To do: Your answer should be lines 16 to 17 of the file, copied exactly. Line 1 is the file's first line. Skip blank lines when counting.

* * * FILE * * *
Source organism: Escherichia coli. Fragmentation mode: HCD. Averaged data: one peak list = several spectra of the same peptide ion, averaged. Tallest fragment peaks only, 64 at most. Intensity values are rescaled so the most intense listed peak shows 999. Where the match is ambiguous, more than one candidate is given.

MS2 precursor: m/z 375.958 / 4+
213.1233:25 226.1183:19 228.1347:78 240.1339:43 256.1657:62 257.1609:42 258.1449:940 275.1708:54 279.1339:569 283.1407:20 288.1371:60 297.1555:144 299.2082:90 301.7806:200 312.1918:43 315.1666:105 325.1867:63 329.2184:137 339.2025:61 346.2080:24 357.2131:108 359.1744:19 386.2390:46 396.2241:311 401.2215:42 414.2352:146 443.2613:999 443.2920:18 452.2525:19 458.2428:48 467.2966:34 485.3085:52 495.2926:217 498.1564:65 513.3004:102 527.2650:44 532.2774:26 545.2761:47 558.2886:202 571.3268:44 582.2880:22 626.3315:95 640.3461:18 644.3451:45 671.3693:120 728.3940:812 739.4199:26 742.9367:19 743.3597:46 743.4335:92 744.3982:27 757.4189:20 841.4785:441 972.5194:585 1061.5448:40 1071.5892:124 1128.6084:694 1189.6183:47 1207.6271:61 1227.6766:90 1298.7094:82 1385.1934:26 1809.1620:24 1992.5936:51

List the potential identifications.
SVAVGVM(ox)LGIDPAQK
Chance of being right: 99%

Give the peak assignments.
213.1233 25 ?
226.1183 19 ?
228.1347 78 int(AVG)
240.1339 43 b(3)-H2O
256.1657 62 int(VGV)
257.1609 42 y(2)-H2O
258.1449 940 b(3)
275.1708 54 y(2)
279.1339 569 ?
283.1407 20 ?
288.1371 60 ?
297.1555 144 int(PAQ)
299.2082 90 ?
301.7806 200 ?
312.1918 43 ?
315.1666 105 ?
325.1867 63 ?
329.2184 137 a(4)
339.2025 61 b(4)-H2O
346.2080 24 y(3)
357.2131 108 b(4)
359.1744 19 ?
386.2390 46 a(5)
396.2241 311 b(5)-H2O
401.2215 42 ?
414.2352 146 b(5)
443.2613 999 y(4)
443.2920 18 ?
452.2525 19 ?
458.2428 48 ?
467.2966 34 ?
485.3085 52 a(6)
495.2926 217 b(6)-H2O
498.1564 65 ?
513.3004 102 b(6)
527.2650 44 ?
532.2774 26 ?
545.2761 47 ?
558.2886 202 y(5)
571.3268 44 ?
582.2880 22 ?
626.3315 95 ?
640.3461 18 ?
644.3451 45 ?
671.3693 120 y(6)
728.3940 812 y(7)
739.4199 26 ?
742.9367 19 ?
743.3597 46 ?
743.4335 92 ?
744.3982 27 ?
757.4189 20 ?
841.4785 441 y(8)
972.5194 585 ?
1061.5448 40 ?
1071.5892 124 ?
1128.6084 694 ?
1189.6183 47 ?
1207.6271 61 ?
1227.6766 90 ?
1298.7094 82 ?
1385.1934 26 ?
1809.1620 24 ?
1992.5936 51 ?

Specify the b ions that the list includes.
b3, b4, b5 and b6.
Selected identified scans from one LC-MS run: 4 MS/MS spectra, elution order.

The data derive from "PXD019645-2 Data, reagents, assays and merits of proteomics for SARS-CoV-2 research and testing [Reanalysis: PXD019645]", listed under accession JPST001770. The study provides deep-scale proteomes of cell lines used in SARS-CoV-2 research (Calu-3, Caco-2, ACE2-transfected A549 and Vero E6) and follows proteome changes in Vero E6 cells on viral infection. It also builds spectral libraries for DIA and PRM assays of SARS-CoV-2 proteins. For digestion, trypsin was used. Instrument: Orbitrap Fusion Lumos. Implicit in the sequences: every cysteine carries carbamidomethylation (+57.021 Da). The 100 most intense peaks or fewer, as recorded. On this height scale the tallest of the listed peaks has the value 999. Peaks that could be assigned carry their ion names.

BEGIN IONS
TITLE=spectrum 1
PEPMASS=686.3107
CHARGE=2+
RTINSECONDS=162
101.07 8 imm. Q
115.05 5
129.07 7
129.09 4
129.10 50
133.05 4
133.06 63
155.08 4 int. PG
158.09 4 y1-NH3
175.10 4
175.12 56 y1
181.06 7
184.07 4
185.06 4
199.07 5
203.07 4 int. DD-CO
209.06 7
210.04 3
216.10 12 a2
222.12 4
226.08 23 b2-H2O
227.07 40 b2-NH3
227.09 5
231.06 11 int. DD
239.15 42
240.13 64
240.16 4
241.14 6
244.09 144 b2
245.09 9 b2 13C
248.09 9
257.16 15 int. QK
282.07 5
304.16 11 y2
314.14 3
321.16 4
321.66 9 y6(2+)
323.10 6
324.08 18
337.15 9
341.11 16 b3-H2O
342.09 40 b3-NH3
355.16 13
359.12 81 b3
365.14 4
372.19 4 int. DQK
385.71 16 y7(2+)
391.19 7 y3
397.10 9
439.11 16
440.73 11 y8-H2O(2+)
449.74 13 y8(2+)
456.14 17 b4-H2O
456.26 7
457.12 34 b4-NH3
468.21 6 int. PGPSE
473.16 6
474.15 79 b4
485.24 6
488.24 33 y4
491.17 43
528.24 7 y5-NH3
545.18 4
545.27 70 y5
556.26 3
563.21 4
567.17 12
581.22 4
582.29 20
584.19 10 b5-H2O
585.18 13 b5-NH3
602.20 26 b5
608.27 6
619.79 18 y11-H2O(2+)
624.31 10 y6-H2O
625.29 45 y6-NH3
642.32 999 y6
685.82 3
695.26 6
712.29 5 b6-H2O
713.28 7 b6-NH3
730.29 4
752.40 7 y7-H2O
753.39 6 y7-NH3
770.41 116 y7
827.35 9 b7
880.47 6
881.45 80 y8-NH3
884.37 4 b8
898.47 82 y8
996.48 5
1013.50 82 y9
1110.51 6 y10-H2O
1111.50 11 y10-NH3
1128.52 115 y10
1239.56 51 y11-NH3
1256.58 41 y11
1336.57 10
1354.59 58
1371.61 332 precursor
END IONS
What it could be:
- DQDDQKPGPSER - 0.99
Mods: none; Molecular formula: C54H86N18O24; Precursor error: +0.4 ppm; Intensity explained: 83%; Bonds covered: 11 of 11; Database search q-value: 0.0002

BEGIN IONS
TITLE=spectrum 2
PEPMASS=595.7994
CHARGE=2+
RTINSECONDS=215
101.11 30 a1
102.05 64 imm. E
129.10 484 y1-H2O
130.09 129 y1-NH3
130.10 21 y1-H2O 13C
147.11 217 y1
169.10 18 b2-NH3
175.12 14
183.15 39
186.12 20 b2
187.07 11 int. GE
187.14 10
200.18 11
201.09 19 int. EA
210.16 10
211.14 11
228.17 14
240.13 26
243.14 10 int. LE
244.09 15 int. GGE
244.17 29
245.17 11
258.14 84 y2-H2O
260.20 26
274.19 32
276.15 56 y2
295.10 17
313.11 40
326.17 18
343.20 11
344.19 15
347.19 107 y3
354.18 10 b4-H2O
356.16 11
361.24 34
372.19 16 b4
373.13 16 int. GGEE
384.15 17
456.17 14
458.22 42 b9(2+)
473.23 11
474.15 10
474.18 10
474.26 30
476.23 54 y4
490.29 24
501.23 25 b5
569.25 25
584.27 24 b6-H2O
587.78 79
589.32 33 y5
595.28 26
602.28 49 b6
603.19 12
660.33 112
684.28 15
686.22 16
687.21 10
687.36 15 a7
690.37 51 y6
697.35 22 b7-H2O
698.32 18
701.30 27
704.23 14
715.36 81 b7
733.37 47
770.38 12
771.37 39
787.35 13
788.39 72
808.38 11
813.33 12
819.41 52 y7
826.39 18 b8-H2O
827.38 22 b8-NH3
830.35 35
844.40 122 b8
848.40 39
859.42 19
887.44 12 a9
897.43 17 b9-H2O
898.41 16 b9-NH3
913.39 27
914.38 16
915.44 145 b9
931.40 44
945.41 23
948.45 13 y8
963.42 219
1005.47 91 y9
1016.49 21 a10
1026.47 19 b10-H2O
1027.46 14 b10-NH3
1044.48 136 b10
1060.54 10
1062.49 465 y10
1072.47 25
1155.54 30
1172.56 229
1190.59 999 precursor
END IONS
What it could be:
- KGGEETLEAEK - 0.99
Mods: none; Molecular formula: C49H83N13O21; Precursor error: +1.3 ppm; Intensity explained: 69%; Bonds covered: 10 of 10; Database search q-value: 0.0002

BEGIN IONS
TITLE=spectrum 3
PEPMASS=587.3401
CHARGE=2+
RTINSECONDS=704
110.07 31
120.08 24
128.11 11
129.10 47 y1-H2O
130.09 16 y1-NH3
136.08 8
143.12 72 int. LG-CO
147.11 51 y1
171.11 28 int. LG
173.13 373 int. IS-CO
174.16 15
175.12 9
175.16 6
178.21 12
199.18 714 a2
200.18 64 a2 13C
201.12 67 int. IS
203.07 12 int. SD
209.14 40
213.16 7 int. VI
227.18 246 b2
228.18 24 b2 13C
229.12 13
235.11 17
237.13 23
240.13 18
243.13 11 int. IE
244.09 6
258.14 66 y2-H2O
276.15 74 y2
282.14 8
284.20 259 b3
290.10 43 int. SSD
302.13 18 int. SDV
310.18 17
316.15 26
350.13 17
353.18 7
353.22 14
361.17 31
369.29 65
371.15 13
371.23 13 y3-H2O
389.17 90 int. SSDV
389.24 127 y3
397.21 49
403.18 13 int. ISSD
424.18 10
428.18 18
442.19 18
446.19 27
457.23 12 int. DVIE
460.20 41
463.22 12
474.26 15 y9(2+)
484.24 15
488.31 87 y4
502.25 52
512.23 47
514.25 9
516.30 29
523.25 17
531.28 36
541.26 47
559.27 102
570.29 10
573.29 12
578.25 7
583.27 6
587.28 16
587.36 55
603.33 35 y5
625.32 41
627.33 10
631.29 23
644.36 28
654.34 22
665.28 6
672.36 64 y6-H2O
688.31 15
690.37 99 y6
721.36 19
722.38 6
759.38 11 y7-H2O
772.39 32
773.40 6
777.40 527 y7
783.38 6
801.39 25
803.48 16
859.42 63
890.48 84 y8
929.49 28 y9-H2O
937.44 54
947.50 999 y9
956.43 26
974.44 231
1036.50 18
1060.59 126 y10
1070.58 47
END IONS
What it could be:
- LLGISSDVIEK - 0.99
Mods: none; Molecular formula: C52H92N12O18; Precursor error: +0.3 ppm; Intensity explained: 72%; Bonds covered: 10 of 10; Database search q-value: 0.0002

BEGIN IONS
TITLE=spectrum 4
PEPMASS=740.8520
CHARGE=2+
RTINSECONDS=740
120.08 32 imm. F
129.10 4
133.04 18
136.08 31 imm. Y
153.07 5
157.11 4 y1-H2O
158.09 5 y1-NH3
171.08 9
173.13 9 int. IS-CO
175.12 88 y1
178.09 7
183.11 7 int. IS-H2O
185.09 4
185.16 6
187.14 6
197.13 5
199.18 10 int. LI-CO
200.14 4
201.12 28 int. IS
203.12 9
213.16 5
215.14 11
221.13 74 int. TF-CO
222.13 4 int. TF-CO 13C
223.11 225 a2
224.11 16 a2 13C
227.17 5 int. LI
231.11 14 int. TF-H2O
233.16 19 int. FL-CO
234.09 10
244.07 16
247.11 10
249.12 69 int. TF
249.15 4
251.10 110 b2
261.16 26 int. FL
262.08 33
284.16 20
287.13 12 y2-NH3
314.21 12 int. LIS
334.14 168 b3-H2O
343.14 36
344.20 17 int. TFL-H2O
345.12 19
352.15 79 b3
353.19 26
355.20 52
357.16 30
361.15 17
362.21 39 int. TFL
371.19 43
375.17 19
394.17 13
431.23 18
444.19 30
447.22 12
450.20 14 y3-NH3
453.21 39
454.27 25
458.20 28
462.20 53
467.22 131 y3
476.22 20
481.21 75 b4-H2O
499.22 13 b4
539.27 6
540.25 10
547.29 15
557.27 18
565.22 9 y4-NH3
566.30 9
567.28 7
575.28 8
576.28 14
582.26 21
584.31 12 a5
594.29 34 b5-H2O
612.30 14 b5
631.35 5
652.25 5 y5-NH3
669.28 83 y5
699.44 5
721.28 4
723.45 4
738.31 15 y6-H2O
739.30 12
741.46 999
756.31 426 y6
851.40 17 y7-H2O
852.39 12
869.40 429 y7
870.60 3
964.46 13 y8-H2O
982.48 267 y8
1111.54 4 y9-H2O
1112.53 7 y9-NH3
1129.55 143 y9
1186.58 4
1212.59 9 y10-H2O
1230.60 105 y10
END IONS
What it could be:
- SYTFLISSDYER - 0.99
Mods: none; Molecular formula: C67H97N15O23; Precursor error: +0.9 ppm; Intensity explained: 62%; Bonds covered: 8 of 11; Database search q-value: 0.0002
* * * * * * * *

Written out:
279.1339 569 ?
283.1407 20 ?